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but love-letters. This morning, pardon me: I am unable to trifle ; I must be allowed to talk of love, of M.
And, when I am able, you must allow me to put in a word or two sometimes for myself. To-day, however, I will not make you unhappy by telling you how truly so I am
The truth is--my heart is full'; and though I thought, when, I took up my pen, I could have filled a quire of paper with it, I now have not a word to fay. Were I fitting by your fide now (oh that I were !) I should only have power to recline my cheek upon your shoulder, and to wet your hankerchief with my tears. .
My own safety, but for your fake, is the last of my considerations. Our passage was rather boisterous, but not dangerous. Mrs. F. (whom I mentioned to you, I believe, in the letter I wrote just before we embarked) has enabled me to make you laugh with an account of her behaviour ; were either of us in a humour to laugh.
Why Why did you cheat me so about that box?
Had I known I should find, upon openit, that the things were for me, I would never have brought it.
But that you knew. Was it kind, my M. to give me so many daily memorandums of you, when I was to be at such a distance from you? Oh, yes, it was, it was, most kind. And that, and you, and all your
thousand and ten thousand kindnesses I never will forget. The purse shall be my conftant companion, , the shirts I'll wear by night, one of the handkerchiefs I was obliged to use in drying my eyes as soon as I opened the box, the
God, God, bless you in this world-that is, give you your H., and grant you an easy passage to eternal bleffings in a better world.
L E T
L E T T E R
To the Same.
Ireland, 8 April, 1776. Your's, dated April the first, would have diverted me, had I been some leagues nearer to you. It contained true wit and humour. I truly thank
I truly thank you for it, because I know with how much difficulty you study for any thing like wit or humour in the present situation of your mind. But you do it to divert me; and it is done for one, who, though he cannot laugh at it, as lie ought, will remember it, as he oughtYet, with what a melancholy tenderness it concluded! There spoke your heart.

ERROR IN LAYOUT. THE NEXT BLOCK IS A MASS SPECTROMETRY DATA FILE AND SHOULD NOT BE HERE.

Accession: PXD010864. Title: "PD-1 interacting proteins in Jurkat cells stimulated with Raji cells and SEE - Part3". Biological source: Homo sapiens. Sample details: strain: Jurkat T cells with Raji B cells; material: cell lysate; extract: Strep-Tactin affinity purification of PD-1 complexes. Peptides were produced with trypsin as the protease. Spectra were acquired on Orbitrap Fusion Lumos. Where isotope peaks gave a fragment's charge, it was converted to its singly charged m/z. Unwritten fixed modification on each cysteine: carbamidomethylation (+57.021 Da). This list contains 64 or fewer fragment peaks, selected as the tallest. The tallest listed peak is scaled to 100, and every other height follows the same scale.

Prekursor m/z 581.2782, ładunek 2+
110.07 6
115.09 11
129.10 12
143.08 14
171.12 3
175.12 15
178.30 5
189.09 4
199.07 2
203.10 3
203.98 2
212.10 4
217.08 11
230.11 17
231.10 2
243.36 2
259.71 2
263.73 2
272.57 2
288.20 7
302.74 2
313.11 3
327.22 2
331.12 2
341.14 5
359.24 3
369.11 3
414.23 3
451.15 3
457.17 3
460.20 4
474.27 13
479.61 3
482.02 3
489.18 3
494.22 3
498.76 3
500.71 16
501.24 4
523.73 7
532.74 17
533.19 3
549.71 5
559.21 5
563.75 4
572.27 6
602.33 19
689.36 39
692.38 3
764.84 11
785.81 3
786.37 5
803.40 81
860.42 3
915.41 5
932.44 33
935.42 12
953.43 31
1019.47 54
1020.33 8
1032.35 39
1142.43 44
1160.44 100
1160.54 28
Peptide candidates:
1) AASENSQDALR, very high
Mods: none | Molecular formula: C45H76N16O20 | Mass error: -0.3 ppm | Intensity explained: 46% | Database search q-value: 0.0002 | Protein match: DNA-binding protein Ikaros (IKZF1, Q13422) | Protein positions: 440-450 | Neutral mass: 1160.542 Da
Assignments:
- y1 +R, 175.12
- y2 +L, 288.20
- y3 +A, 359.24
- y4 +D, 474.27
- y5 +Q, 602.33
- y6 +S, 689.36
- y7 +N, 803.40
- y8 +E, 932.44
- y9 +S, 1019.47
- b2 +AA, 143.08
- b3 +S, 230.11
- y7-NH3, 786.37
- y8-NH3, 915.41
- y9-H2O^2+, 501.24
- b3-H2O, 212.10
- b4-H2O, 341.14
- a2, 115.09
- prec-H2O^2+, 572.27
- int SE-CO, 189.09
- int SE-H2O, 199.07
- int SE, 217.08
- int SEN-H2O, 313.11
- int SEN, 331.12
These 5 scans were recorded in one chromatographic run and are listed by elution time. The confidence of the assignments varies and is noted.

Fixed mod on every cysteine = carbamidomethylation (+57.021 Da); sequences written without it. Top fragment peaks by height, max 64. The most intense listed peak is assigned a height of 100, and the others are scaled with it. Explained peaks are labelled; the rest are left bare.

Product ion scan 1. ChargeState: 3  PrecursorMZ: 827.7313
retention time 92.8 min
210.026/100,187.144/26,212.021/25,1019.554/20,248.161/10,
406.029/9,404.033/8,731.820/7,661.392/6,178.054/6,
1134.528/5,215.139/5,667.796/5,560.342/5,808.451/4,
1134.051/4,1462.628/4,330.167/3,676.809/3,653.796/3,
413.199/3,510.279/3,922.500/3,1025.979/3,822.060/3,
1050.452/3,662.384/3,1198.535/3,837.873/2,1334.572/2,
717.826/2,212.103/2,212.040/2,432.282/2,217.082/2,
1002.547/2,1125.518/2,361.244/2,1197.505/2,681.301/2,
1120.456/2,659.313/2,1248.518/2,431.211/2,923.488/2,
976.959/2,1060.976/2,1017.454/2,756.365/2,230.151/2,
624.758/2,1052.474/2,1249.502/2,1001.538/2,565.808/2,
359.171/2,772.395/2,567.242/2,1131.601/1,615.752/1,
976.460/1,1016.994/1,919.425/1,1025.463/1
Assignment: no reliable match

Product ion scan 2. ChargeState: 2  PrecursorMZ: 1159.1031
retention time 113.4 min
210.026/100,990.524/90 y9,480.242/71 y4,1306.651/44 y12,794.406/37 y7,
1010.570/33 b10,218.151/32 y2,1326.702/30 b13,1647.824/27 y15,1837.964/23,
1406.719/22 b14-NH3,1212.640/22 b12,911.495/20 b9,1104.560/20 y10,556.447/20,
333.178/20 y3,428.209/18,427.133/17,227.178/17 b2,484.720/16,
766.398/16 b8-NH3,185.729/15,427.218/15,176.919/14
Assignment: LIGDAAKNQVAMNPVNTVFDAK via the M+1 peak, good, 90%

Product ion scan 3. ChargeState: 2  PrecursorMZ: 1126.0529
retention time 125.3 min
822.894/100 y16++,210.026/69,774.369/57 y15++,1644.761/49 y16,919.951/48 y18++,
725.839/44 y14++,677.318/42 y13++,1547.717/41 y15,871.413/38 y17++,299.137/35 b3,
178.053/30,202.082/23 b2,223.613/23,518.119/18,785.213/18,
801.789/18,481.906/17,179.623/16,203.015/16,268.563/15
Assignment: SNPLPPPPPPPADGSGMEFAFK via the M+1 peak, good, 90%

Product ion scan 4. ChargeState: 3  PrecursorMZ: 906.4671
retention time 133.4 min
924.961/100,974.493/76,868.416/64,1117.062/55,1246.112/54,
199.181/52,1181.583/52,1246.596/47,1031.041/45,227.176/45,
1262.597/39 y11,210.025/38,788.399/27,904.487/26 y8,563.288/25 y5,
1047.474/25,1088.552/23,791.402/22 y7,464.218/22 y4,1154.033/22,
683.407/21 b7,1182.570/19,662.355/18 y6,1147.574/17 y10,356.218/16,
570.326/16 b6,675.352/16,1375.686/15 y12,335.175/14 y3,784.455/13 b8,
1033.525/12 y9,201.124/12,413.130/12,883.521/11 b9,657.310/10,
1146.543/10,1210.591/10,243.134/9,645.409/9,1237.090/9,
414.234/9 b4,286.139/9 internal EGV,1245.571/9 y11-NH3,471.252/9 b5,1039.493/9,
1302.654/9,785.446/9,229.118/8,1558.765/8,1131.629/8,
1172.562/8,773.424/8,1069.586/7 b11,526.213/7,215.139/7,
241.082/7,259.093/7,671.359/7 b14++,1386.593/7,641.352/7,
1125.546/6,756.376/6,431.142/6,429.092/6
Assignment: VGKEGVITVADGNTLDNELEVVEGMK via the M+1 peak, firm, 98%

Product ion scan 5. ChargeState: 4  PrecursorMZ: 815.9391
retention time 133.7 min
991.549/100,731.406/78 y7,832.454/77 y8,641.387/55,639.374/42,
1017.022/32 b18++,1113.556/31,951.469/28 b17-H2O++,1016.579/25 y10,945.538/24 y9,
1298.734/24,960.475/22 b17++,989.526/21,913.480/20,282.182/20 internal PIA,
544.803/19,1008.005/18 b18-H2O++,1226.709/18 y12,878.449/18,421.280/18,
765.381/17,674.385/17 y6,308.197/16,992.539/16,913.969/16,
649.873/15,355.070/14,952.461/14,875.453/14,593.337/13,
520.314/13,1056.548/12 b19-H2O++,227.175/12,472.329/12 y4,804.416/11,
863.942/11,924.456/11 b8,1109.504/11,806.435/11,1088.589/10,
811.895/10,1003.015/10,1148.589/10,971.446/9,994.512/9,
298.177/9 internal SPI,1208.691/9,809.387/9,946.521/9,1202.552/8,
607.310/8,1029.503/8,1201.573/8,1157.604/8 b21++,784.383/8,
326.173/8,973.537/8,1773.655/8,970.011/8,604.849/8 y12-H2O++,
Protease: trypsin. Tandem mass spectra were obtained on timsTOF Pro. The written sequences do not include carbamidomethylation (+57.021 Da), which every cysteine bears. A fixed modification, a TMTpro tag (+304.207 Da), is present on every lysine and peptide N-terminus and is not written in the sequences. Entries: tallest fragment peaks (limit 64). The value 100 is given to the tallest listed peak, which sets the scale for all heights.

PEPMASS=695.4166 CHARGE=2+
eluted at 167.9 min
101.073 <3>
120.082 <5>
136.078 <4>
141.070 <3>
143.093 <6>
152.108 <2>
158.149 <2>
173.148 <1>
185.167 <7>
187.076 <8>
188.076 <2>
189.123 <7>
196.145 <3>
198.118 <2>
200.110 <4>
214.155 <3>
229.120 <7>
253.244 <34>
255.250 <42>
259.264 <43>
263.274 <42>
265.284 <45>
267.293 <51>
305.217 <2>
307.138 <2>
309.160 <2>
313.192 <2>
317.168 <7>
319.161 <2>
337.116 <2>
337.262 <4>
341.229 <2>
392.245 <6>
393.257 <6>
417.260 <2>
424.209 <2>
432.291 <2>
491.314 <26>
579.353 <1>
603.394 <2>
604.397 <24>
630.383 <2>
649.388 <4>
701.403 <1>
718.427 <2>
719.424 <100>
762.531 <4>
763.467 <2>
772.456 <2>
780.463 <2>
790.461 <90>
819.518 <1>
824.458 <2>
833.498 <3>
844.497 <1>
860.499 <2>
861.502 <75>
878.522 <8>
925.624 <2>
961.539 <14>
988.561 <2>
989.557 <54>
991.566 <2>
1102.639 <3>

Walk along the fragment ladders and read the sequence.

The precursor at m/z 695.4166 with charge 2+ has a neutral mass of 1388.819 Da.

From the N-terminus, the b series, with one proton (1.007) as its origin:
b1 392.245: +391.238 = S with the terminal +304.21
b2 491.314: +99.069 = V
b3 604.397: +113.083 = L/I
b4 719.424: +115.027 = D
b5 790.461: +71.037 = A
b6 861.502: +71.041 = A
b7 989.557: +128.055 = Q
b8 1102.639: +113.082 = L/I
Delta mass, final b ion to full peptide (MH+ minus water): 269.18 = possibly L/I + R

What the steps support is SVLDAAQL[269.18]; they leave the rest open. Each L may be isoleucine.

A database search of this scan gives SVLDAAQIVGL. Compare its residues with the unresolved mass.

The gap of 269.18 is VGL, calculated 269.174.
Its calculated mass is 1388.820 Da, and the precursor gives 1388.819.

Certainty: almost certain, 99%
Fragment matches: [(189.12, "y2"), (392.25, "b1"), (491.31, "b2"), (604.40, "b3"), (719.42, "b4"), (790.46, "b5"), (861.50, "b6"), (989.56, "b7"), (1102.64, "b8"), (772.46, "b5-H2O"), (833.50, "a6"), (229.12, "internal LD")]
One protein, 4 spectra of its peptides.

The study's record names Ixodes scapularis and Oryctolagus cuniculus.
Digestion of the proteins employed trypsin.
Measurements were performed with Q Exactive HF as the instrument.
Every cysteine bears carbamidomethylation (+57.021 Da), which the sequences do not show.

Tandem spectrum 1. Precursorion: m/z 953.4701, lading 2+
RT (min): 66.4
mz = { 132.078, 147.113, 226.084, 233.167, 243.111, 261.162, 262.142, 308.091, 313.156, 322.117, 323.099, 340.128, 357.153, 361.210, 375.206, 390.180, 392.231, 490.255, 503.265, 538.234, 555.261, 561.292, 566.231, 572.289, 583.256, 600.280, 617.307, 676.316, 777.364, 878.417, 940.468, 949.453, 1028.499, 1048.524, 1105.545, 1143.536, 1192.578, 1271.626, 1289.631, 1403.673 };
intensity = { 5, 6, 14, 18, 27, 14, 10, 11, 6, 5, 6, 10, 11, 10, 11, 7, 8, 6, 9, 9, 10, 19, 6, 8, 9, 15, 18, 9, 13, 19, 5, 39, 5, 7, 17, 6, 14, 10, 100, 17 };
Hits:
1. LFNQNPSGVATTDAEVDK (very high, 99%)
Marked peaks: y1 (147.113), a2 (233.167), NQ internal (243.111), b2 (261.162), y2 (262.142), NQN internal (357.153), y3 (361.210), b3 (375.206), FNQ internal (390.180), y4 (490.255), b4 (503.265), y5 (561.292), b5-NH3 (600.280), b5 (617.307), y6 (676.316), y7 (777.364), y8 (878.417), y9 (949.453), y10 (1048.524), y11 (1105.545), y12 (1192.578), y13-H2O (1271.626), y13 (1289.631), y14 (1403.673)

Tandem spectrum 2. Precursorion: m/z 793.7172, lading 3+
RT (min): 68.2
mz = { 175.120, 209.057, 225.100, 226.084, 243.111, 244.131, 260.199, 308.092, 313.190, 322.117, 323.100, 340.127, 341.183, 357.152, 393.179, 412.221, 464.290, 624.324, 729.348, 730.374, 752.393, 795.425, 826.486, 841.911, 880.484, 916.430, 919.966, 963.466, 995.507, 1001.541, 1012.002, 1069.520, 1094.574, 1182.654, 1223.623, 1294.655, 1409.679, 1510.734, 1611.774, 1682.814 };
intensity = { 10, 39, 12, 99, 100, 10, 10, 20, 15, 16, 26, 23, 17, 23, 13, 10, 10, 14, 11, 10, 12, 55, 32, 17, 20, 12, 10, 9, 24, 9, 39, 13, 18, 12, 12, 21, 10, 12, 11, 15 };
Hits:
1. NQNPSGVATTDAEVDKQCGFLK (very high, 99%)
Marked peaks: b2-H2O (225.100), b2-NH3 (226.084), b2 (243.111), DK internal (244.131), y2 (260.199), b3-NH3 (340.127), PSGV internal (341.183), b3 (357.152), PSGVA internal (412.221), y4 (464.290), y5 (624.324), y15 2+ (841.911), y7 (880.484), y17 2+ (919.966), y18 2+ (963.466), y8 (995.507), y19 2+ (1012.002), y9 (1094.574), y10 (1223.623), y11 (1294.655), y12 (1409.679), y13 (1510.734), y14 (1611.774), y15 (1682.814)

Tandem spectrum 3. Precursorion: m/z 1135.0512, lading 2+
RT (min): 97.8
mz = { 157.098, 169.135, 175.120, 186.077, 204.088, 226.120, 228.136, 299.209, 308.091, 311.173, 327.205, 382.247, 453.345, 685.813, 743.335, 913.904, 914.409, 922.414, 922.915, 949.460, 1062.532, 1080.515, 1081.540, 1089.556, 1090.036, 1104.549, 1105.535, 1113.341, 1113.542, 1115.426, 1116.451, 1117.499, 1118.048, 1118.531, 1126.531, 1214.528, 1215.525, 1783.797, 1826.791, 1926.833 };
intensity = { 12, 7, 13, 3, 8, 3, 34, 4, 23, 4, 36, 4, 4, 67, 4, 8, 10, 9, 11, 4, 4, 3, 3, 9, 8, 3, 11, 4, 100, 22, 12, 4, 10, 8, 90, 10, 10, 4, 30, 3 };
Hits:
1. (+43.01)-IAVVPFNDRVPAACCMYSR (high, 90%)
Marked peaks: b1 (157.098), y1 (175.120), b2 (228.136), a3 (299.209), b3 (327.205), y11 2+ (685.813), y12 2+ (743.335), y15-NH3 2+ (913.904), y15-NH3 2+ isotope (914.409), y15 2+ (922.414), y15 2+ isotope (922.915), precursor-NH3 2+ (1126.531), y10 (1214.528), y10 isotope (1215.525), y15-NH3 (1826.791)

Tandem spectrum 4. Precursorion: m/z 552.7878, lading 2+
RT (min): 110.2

Your situation, when you wrote it, was something like that of an actress, who should be obliged to play a part in comedy, on the evening of a day which, by some real catastrophe, had marked her out for the capital figure of a real tragedy. Perhaps I have said something like this in the long letter I have written you since. Never mind.
Pray be careful how you seal your letters. The wax always robs me of five or six words. Leave a space for your seal. Suppose that should be the part of your letter which tells me you still love me. If the wax cover it, I see it not-I find no such expression in your letter,-I grow distracted -and immediately set out for CharingCross to ask
do indeed still love me.
In the hospitality of this country I was not deceived.' They have a curse in their language, strongly descriptive of it “May the grass grow at your door!”—The women, if I knew not you, I should find sensible and pretty. But I am deaf, dumb, blind, to every thing, and to every person but you. If I write any more this morning, I shall certainly sin against your coinmands.
Why do you say nothing of children? I insist upon it you buy my
friend a taw, and two dozen of marbles; and place them to the account of
Your humble Servant.
To the Same.
Ireland, 20 April, 76. THANKS for the two letters I received last week. They drew tears from me, but not tears of sorrow.
To my poetry you are much too partial. Never talk of writing poetry for the press. It will not do. Few are they, who like you, can judge of poetry; and, of the judges, few, alas! are just. Juvenal, the Roman Churchill, advises a young man to turn auctioneer, rather than poet. In our days, Christie would knock Chatterton out of all chance in a week.-The Spaniards have a proverb, “ He, who cannot make one verse, is a block-head; he who makes more, is a fool.”—Pythagoras you know a little by name. Perhaps